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People have always tried to find a way to increase sexual pleasure – be it with their partner or without them. That’s one of the reasons why sex toys have become so popular. As statistics show, around 50% of men in the US have used one at some point in their life. The number is slightly higher when it comes to women, reaching around 65%.
As such, it shouldn’t really come as a surprise that the journey to finding other things that can make sex better and the pleasure more intense continues. One of the recent studies suggested that weed can be one of the solutions.
However, what is the truth? Can weed really affect one’s sex life? That’s what we’re about to look at in this article. So, keep on reading if you want to find out more.
What Does the Research Say
As experts from greenbudguru.com say, the relationship between sex and cannabis is complicated. Although weed has a long history of being used to enhance sexual experiences, scientists still struggle to answer one of the most important questions in this department – Is cannabis an aphrodisiac?
There are several reasons why this question is hard to answer. First of all, marijuana is still classified by the FDA as a Schedule I drug, which makes any research involving it very hard to perform. Availability is not the problem, as you can find it in dispensaries all over the United States. It’s the necessary permits that cause the issue because they are quite hard to obtain due to cannabis’s classification.
Secondly, sexual arousal and functioning are already complicated on their own, which means that analyzing the effect of any substance on them has more than one layer. As Jordan Tishler, medical cannabis expert from InhaleMD, says, “A lot of the understanding that needs to go into a discussion around cannabis and sexuality has less to do with cannabis and more to do with sexuality.”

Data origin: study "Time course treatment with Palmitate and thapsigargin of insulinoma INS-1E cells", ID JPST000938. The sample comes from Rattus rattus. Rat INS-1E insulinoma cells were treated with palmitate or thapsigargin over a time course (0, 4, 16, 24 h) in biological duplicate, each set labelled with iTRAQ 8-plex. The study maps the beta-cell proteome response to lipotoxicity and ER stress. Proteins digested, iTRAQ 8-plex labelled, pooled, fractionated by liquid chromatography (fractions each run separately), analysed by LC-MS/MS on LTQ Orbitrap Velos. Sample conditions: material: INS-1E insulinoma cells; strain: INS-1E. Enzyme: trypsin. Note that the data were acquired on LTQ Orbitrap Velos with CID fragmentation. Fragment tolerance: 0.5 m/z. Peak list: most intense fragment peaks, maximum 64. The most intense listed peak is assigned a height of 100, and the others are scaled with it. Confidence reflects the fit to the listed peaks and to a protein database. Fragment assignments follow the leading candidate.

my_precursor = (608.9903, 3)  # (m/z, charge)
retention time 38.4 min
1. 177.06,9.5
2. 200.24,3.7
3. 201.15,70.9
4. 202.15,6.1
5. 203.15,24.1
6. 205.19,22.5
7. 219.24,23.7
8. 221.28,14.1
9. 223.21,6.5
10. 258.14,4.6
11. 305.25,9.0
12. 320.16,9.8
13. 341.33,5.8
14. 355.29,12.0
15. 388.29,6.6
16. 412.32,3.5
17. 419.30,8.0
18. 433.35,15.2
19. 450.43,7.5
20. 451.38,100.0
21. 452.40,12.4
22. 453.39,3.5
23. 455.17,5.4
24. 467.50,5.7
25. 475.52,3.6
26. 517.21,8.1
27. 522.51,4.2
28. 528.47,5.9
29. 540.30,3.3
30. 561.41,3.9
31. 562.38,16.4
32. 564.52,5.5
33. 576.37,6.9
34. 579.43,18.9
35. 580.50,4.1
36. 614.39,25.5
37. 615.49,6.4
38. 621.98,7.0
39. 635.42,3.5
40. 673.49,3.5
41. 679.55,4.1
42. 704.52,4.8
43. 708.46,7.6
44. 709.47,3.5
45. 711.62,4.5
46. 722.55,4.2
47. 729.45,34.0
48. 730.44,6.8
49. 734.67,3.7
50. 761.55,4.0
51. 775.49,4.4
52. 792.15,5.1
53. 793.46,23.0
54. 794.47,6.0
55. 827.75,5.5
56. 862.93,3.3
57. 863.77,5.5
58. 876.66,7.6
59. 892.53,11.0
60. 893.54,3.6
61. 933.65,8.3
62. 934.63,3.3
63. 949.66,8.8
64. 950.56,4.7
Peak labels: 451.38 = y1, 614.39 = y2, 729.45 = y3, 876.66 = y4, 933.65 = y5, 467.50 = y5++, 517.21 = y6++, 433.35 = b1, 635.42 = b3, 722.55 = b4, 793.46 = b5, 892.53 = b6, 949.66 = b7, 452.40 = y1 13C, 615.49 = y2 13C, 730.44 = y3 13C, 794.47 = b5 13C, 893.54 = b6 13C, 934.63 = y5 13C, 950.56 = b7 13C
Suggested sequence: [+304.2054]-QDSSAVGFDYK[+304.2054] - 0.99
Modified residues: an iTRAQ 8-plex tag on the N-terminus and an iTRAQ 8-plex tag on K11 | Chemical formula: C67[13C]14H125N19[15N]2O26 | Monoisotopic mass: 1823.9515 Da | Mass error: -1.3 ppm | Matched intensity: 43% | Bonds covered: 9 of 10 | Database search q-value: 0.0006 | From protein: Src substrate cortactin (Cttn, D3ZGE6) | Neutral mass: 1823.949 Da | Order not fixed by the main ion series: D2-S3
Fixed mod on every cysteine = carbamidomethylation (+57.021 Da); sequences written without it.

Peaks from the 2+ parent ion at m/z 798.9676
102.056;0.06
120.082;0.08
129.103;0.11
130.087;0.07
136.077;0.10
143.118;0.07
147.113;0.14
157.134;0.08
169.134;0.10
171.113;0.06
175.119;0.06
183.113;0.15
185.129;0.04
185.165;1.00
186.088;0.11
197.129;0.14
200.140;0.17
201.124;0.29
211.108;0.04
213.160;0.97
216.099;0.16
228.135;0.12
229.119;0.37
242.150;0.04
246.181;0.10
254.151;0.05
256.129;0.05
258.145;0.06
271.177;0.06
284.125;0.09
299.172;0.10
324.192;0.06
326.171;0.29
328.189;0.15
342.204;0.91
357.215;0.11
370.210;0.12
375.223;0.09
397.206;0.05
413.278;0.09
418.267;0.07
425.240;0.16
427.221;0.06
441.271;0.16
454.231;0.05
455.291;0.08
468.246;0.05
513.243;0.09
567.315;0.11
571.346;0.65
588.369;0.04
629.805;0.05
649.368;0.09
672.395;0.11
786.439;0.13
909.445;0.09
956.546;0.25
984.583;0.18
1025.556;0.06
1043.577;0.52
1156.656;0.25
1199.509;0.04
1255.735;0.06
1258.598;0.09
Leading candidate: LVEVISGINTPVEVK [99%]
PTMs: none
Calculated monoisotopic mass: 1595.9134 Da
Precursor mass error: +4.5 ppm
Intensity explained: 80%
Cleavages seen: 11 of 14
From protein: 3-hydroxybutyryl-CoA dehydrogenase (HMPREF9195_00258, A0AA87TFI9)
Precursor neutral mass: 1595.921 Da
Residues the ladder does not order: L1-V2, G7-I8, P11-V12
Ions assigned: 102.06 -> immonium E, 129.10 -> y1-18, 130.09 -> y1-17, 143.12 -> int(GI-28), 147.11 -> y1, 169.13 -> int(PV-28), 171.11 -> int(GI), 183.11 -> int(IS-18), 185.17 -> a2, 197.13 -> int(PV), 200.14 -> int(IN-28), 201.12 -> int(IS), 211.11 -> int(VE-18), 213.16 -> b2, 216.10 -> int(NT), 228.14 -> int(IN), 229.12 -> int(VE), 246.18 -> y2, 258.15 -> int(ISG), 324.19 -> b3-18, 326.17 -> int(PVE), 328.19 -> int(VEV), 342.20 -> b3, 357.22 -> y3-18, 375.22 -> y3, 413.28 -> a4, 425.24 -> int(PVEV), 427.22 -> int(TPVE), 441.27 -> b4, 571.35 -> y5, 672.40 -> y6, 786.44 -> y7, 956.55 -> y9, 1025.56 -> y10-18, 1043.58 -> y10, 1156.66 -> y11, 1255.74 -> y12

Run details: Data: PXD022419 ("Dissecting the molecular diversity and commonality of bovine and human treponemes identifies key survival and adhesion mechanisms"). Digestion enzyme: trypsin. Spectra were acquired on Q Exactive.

When it comes to sexual enjoyment, there are plenty of factors that researchers can take into account – there’s the biological aspect, social, psychological, etc. They all play a part in attraction, orgasm, arousal, and just overall satisfaction from the intercourse. Besides, even if all of these are considered, we cannot forget that good sex means something different for each person – or even the same person, just on a different day.
All this makes the study of the connection between cannabis and sexual pleasure even more challenging. However, it doesn’t mean that any research hasn’t been done – because there has. Although limited, it does shed some light on this particular relation. What exactly does it say? Let’s take a look.
Most Research Is Based on Self-Reported Surveys
As we already mentioned, marijuana is considered to be a Schedule I drug – in order to use the actual compounds derived from cannabis, a researcher would have to obtain a specific drug license, which is extremely hard to achieve. That’s why in most cases, researchers use self-reported surveys.
What exactly does it mean? Well, to put it as simply as possible, the participants are asked about their use of cannabis as well as their sexual experience. Unfortunately, a study performed this way has several drawbacks.
Why Are Self-Reported Surveys Not a Good Research Method
First of all, when using self-reported surveys, researchers are entrusting the participants that they honestly and accurately state how much of a substance they had consumed, as well as how it affected their sex life. What’s more, there’s no way of confirming whether what they said is true.
Also, researchers cannot test the people participating in the study to see what exactly it is that they consumed – as you probably know, cannabis not only can have different levels of THC, but also there are several ways to introduce it into your system. Was it a product high in THC? Was it an edible? Was it a concentrate? – There’s no way of knowing, aside from what the participants say.
Last but not least, although these studies can confirm whether there is some kind of relation between sex and marijuana, they cannot explain the mechanism behind such correlation, nor can they explain why such a relationship even exists.
Previous Studies and What They Said